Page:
Reinforcement Learning

Good news. I am able to loosely adhere to my desired macros/calories on a daily basis. I was willing to experiment with this (which means I was willing to make mistakes and learn), and it paid off for me… it liberated me.  It made me stop second guessing what I was eating, and it forced me to actually listen to my body. My body is smart: it will tells me what it needs.

I listen to my body and I make intelligent choices the majority of the time. I enjoy food and successfully practice moderation. I don’t believe we need to follow something strict or that we need to answer to someone in order succeed  (because that is NOT sustainable).

Practicing moderation is a sustainable skill that we can hone from experimenting, which means being cool with making mistakes (mistakes are the only way to learn what works/doesn’t work for you). When it comes to food, I firmly believe we have to minimize temptation in order to succeed. That’s why I only purchase one tempting item at the grocery store per week. In other words, my house is not filled with tempting high calorie cheat foods. For example, this week, I bought ice cream for my freezer, but I didn’t also buy licorice and cookies because if I did, I’d end up succumbing to temptation. I think this is common sense: You can’t eat everything! And if you can’t stop yourself from eating everything, then that’s a sign that there’s something else going on emotionally/mentally that needs to be addressed. Bingeing could also be a sign that you might not be eating enough calories and carbs.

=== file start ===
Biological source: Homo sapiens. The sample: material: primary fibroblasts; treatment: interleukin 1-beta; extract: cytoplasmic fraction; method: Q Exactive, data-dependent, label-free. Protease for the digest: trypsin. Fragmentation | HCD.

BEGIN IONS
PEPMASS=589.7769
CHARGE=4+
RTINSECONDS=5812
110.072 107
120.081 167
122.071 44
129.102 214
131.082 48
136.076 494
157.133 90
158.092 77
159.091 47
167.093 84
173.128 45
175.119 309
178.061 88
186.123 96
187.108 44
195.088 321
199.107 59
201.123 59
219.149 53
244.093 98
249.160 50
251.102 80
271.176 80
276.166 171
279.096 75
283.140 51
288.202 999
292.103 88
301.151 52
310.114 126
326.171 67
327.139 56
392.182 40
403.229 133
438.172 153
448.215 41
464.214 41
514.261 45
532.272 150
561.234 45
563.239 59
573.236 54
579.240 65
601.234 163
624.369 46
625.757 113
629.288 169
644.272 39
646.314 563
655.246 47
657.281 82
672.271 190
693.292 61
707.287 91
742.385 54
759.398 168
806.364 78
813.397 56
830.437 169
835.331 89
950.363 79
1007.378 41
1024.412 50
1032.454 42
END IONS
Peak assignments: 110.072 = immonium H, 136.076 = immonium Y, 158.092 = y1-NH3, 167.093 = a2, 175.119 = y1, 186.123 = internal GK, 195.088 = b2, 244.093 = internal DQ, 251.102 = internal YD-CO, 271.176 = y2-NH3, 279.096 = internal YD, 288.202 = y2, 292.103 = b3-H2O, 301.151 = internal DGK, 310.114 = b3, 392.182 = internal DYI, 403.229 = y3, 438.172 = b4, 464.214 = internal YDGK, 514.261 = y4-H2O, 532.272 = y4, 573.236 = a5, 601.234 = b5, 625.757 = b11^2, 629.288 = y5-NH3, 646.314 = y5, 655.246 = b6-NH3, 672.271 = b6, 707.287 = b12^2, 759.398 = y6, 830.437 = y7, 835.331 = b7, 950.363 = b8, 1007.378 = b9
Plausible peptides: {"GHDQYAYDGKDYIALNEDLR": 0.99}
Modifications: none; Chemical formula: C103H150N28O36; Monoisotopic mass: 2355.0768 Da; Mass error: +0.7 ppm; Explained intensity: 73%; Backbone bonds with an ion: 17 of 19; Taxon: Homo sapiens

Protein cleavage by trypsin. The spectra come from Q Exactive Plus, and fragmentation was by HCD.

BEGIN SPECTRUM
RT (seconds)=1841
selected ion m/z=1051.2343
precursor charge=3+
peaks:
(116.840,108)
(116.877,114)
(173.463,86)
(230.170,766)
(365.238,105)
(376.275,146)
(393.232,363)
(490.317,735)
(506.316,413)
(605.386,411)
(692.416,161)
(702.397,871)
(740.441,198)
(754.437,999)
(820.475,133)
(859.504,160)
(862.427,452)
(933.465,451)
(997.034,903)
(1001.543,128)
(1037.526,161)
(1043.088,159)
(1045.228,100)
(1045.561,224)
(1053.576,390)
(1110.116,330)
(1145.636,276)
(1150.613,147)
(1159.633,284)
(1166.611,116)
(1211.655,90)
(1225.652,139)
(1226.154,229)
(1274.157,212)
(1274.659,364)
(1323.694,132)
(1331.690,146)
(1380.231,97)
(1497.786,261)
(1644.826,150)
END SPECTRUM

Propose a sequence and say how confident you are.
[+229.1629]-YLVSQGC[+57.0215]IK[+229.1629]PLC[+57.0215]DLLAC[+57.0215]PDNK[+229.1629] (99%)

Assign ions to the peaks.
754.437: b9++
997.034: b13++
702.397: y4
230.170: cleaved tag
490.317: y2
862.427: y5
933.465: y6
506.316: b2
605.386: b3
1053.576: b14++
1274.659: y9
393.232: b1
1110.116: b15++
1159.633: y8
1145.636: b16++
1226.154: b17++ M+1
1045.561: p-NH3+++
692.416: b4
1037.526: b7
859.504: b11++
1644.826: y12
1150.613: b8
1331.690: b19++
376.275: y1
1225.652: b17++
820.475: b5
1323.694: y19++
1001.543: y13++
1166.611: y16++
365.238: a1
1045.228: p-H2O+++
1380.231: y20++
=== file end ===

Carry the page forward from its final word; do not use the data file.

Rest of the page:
More good news: Since 2016, I’ve been able to obviously improve my body composition (more muscle and strength), I’m obviously not gaining fat, and I no longer feel like I’m either “passing” or “failing”.

I eat when I’m hungry and until I’m full. I’m never hungry in the morning, which is why I fast daily following a 16/8 intermittent fasting protocol.

So on that note: no, I will not give you personalized macros and calories to follow. If you are a newbie, I will encourage you to track your calories and macros in order to learn more about food and nutrients. But eventually, I’m going to ask you to ditch the “supervised learning” approach to your calories and macros, and replace it with “reinforcement learning”.  First, I will ask you to experiment with changing your calories and macros in order to establish what your body will respond to the best. I want you to make mistakes so you can figure out what works for you/doesn't work for you. And then I will ask you to stop tracking and see what happens.

Liberate yourself.

If you want to learn the principles behind intermittent fasting and flexible dieting (i.e. tracking calories and macros), or you want help adding more calories and carbs back into your diet (i.e. reverse dieting), then I'd be delighted to help you. This is my passion ... helping people restore their relationship with food. For more information about my Fat Loss Fast system, click here.

Sincerely,

Sara


 

Share
Dr. Sara Solomon is the creator of the Fat Loss Fast System about Intermittent Fasting and Flexible Dieting. She has degrees from McGill University in dentistry (DMD) and physical therapy (B.Sc. PT). She is also a CrossFit Level 1 Trainer, ACE personal trainer, NASM fitness nutrition specialist, Mad Dogg Spinning Instructor, Certified Level 2 Buddy Lee Jump Rope Trainer and Ambassador, a Team Bodybuilding.com and BSN athlete, and a retired PRO Fitness Model. Her passion is teaching others how to fuel and move well.

Leave a Reply

Your email address will not be published. Required fields are marked *

*

You may use these <abbr title="HyperText Markup Language">HTML</abbr> tags and attributes: <a href="" title=""> <abbr title=""> <acronym title=""> <b> <blockquote cite=""> <cite> <code> <del datetime=""> <em> <i> <q cite=""> <s> <strike> <strong>

*